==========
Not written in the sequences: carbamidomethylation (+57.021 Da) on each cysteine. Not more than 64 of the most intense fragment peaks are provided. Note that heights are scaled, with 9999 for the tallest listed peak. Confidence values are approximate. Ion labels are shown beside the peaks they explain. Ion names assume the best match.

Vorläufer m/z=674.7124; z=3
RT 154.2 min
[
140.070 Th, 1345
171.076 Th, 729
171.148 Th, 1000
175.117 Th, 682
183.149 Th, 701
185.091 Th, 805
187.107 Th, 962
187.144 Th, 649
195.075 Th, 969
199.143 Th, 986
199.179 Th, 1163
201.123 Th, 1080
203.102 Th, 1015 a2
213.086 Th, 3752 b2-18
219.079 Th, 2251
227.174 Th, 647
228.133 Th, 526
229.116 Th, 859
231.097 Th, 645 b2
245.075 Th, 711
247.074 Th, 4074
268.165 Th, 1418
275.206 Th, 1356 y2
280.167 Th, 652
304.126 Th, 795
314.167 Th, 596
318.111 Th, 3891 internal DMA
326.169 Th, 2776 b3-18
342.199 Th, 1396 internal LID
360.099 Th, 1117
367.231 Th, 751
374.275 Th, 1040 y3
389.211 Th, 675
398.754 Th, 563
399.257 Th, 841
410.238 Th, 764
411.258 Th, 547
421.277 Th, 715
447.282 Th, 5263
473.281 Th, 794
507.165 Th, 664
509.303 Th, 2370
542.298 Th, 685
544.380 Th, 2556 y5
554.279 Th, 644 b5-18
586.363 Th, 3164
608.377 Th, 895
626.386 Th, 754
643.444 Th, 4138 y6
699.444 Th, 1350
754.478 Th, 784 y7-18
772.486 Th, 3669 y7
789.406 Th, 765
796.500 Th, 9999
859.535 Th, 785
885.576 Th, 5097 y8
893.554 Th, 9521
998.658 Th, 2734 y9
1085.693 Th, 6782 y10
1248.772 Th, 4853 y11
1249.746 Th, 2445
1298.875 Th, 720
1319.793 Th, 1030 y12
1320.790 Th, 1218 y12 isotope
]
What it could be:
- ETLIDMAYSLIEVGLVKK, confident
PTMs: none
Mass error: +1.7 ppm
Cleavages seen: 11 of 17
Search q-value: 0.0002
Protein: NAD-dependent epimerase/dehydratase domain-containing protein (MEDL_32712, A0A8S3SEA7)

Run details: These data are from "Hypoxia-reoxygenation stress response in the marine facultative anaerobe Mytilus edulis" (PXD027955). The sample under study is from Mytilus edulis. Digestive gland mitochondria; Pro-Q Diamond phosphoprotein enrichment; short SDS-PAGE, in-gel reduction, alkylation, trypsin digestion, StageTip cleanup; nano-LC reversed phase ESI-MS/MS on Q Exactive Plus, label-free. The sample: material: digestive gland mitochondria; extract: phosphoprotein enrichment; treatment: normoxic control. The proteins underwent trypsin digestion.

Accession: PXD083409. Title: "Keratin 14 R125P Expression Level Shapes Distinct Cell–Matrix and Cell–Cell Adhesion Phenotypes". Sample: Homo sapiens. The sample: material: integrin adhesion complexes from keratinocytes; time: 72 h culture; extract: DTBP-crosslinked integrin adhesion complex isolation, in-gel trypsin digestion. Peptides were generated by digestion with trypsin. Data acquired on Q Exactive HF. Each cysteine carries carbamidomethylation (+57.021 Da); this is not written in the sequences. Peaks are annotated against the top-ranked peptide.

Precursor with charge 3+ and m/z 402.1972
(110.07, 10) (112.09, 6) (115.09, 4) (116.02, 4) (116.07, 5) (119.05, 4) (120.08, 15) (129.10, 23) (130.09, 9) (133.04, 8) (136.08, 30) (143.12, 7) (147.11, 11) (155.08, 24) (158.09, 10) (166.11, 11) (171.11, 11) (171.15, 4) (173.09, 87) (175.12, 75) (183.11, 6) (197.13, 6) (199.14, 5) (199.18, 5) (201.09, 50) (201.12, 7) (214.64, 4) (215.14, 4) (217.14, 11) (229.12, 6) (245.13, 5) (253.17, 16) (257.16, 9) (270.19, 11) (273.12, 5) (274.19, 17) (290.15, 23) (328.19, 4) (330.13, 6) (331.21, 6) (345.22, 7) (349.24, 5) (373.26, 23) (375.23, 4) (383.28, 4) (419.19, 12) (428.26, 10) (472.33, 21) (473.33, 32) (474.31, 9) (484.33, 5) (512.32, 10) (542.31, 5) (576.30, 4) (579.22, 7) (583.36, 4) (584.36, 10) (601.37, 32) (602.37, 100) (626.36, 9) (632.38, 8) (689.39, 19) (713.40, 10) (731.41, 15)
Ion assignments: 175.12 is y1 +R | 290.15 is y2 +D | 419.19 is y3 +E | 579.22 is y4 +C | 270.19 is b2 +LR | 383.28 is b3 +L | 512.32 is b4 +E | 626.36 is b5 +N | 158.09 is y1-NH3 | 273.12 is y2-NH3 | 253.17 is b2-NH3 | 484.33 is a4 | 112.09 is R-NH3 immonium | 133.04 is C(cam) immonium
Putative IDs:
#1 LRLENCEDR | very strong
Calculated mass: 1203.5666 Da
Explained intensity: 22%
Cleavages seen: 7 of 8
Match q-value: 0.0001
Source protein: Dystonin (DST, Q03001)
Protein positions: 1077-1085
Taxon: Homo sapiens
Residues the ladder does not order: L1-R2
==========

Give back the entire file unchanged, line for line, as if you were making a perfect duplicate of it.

Not written in the sequences: carbamidomethylation (+57.021 Da) on each cysteine. Not more than 64 of the most intense fragment peaks are provided. Note that heights are scaled, with 9999 for the tallest listed peak. Confidence values are approximate. Ion labels are shown beside the peaks they explain. Ion names assume the best match.

Vorläufer m/z=674.7124; z=3
RT 154.2 min
[
140.070 Th, 1345
171.076 Th, 729
171.148 Th, 1000
175.117 Th, 682
183.149 Th, 701
185.091 Th, 805
187.107 Th, 962
187.144 Th, 649
195.075 Th, 969
199.143 Th, 986
199.179 Th, 1163
201.123 Th, 1080
203.102 Th, 1015 a2
213.086 Th, 3752 b2-18
219.079 Th, 2251
227.174 Th, 647
228.133 Th, 526
229.116 Th, 859
231.097 Th, 645 b2
245.075 Th, 711
247.074 Th, 4074
268.165 Th, 1418
275.206 Th, 1356 y2
280.167 Th, 652
304.126 Th, 795
314.167 Th, 596
318.111 Th, 3891 internal DMA
326.169 Th, 2776 b3-18
342.199 Th, 1396 internal LID
360.099 Th, 1117
367.231 Th, 751
374.275 Th, 1040 y3
389.211 Th, 675
398.754 Th, 563
399.257 Th, 841
410.238 Th, 764
411.258 Th, 547
421.277 Th, 715
447.282 Th, 5263
473.281 Th, 794
507.165 Th, 664
509.303 Th, 2370
542.298 Th, 685
544.380 Th, 2556 y5
554.279 Th, 644 b5-18
586.363 Th, 3164
608.377 Th, 895
626.386 Th, 754
643.444 Th, 4138 y6
699.444 Th, 1350
754.478 Th, 784 y7-18
772.486 Th, 3669 y7
789.406 Th, 765
796.500 Th, 9999
859.535 Th, 785
885.576 Th, 5097 y8
893.554 Th, 9521
998.658 Th, 2734 y9
1085.693 Th, 6782 y10
1248.772 Th, 4853 y11
1249.746 Th, 2445
1298.875 Th, 720
1319.793 Th, 1030 y12
1320.790 Th, 1218 y12 isotope
]
What it could be:
- ETLIDMAYSLIEVGLVKK, confident
PTMs: none
Mass error: +1.7 ppm
Cleavages seen: 11 of 17
Search q-value: 0.0002
Protein: NAD-dependent epimerase/dehydratase domain-containing protein (MEDL_32712, A0A8S3SEA7)

Run details: These data are from "Hypoxia-reoxygenation stress response in the marine facultative anaerobe Mytilus edulis" (PXD027955). The sample under study is from Mytilus edulis. Digestive gland mitochondria; Pro-Q Diamond phosphoprotein enrichment; short SDS-PAGE, in-gel reduction, alkylation, trypsin digestion, StageTip cleanup; nano-LC reversed phase ESI-MS/MS on Q Exactive Plus, label-free. The sample: material: digestive gland mitochondria; extract: phosphoprotein enrichment; treatment: normoxic control. The proteins underwent trypsin digestion.

Accession: PXD083409. Title: "Keratin 14 R125P Expression Level Shapes Distinct Cell–Matrix and Cell–Cell Adhesion Phenotypes". Sample: Homo sapiens. The sample: material: integrin adhesion complexes from keratinocytes; time: 72 h culture; extract: DTBP-crosslinked integrin adhesion complex isolation, in-gel trypsin digestion. Peptides were generated by digestion with trypsin. Data acquired on Q Exactive HF. Each cysteine carries carbamidomethylation (+57.021 Da); this is not written in the sequences. Peaks are annotated against the top-ranked peptide.

Precursor with charge 3+ and m/z 402.1972
(110.07, 10) (112.09, 6) (115.09, 4) (116.02, 4) (116.07, 5) (119.05, 4) (120.08, 15) (129.10, 23) (130.09, 9) (133.04, 8) (136.08, 30) (143.12, 7) (147.11, 11) (155.08, 24) (158.09, 10) (166.11, 11) (171.11, 11) (171.15, 4) (173.09, 87) (175.12, 75) (183.11, 6) (197.13, 6) (199.14, 5) (199.18, 5) (201.09, 50) (201.12, 7) (214.64, 4) (215.14, 4) (217.14, 11) (229.12, 6) (245.13, 5) (253.17, 16) (257.16, 9) (270.19, 11) (273.12, 5) (274.19, 17) (290.15, 23) (328.19, 4) (330.13, 6) (331.21, 6) (345.22, 7) (349.24, 5) (373.26, 23) (375.23, 4) (383.28, 4) (419.19, 12) (428.26, 10) (472.33, 21) (473.33, 32) (474.31, 9) (484.33, 5) (512.32, 10) (542.31, 5) (576.30, 4) (579.22, 7) (583.36, 4) (584.36, 10) (601.37, 32) (602.37, 100) (626.36, 9) (632.38, 8) (689.39, 19) (713.40, 10) (731.41, 15)
Ion assignments: 175.12 is y1 +R | 290.15 is y2 +D | 419.19 is y3 +E | 579.22 is y4 +C | 270.19 is b2 +LR | 383.28 is b3 +L | 512.32 is b4 +E | 626.36 is b5 +N | 158.09 is y1-NH3 | 273.12 is y2-NH3 | 253.17 is b2-NH3 | 484.33 is a4 | 112.09 is R-NH3 immonium | 133.04 is C(cam) immonium
Putative IDs:
#1 LRLENCEDR | very strong
Calculated mass: 1203.5666 Da
Explained intensity: 22%
Cleavages seen: 7 of 8
Match q-value: 0.0001
Source protein: Dystonin (DST, Q03001)
Protein positions: 1077-1085
Taxon: Homo sapiens
Residues the ladder does not order: L1-R2